British Museum blog

The British Museum has created a Semantic Web Endpoint


Dominic Oldman, IS Development Manager, British Museum

This month the British Museum launched a service known as a Semantic Endpoint that will allow more direct online access to the collection database. Although it is a technical service it will support the creation of new web applications and services accessible to many different audiences.

What is a Semantic Endpoint?

Since 2007, visitors to the British Museum website have been able to search the collection through regular web pages. The Collection Online system has nearly two million objects and is still growing but provides only one way of viewing the information.

Rosetta Stone, from Egypt, 196 BC

Rosetta Stone, from Egypt, 196 BC

So, although people can search the collection using our website, the search interface cannot really meet the needs of all the many different audiences that might use it. The Endpoint allows external IT developers to create their own applications that satisfy particular requirements, and these can be built into other websites and use the Museum’s data in real time – so it never goes out of date.

Why have we done this?

The demand for new digital services and products increases as the Internet grows. Research projects require particular datasets; aggregation projects need data to help make cultural assets more accessible to larger audiences; educational software requires access to up-to-date knowledge, and so on.

Digital services on the Web can only fully develop if the information that underpins them is more freely available. If more organisations release data using the same open standards then more effort can go into creative and innovative uses for it rather than into laborious data collection and cleaning.

Why is it a ‘Semantic Web’ Endpoint?

The Museum’s Endpoint specifically uses a global open standard technology for data storage and retrieval – the Semantic format. This means that developers can potentially bring together data from different cultural organisations (if they adopt the open standard) using a common language, and use it, for example, to study and compare all drawings by the artist Rembrandt held in one, two, three or however many museums and galleries.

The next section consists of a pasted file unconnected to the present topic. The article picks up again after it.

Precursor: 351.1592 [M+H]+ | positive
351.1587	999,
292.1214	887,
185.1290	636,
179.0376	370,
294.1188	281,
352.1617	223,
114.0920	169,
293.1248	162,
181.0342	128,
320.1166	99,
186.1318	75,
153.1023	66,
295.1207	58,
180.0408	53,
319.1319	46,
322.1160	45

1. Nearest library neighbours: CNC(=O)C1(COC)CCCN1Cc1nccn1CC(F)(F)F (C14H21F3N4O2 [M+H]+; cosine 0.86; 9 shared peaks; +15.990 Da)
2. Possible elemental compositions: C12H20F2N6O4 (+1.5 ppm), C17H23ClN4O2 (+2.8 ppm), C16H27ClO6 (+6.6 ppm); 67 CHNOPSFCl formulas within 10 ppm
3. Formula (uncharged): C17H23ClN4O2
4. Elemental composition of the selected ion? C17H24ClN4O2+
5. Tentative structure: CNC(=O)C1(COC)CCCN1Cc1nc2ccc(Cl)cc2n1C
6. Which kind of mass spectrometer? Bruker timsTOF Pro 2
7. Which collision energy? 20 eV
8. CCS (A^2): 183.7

The result is applications that are more sustainable and robust, and this means that developers can provide general open source tools that can be downloaded and used by anyone for free.

Also, the ‘semantic’ element of the technology means that it is structured in such a way that allows the discovery of connections and relationship between data from different sources that would be difficult, if not impossible, to discover with traditional technologies. With this, we can improve our understanding and knowledge of objects and events even further.

You can find more information and the endpoint itself on the British Museum website.

If you would like to leave a comment click on the title

Filed under: Collection, , , , ,

Enter your email address to follow this blog and receive notifications of new posts by email.

Join 8,391 other followers

Follow @britishmuseum on Twitter

British Museum on Instagram

Today we’re launching a new set of online resources with the Department of Education – teaching history with 100 objects.

The first objects are online now and you can find out more about it here: teachinghistory100.org The Great Fire of London swept through the city #onthisday in 1666, destroying old St Paul’s Cathedral #history #london #September is named after the #Latin for 7 as it was the seventh month in the #Roman calendar #art #calendar #months #print Louis XIV of France died #onthisday in 1715, after reigning for 72 years #art #history Electric light is one way the Museum has had to modernise over the years. How will the #MuseumOfTheFuture have to change? Book now for the first debate on 11 Sep to have your say! French artist Ingres was born #onthisday in 1780. Here’s his portrait of #Napoleon becoming a god! #history #art #drawing #france
Follow

Get every new post delivered to your Inbox.

Join 8,391 other followers

%d bloggers like this: